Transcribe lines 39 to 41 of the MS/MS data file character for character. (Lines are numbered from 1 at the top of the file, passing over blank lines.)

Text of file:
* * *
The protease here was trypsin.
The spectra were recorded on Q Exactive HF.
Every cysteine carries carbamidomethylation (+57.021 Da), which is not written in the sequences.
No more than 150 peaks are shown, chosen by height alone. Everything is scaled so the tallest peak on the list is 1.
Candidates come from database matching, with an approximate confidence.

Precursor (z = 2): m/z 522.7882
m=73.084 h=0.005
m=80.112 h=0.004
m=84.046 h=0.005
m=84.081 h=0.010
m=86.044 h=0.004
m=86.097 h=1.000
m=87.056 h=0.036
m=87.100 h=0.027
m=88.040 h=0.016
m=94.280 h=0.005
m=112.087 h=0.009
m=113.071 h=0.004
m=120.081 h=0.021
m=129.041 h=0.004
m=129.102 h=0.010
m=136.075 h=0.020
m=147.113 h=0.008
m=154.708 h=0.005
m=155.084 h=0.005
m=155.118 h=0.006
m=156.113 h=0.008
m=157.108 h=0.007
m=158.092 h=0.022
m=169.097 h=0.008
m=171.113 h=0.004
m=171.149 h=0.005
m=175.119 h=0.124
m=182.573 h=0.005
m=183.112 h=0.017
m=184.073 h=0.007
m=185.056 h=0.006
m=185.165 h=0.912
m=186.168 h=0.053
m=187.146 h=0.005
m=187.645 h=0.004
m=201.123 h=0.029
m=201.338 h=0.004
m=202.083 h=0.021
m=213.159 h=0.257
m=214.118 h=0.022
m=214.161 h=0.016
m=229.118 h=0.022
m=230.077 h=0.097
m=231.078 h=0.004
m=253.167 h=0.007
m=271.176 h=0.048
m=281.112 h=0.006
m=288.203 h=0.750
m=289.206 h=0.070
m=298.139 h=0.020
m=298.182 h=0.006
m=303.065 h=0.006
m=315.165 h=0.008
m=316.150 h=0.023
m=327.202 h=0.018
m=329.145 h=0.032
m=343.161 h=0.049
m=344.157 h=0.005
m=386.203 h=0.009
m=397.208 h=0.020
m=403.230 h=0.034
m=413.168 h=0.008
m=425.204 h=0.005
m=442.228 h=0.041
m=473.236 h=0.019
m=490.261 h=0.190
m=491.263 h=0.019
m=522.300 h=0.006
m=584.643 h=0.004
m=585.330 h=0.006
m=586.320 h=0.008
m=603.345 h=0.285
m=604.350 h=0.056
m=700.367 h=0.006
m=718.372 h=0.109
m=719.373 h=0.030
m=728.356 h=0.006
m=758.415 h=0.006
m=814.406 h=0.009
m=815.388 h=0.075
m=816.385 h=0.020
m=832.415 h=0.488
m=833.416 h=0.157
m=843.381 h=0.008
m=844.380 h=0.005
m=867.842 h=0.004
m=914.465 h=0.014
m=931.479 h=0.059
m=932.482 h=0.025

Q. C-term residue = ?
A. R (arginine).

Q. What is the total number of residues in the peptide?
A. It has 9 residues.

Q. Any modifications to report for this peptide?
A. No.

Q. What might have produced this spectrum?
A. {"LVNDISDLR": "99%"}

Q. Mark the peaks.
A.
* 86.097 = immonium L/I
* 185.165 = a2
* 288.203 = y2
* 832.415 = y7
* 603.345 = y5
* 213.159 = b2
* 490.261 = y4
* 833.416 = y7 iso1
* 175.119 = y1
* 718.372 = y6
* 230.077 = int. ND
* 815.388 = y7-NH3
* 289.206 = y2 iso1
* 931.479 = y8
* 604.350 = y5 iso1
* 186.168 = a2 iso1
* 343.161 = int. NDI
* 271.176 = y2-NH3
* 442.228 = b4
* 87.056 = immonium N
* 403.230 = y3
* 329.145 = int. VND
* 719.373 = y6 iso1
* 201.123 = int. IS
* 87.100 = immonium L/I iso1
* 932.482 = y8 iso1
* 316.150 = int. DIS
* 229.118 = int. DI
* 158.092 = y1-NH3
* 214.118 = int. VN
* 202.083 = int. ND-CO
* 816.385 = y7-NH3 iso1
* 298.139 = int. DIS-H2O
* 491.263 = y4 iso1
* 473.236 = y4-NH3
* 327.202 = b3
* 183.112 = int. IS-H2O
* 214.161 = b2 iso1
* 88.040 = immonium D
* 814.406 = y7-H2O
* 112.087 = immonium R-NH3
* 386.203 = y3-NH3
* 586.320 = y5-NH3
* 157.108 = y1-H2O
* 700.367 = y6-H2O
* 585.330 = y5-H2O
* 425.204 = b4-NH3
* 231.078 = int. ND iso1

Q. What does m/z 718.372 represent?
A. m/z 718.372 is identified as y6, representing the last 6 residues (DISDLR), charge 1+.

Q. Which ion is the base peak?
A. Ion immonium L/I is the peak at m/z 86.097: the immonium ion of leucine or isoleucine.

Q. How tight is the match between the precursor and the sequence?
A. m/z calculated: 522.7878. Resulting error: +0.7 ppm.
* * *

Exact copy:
m=186.168 h=0.053
m=187.146 h=0.005
m=187.645 h=0.004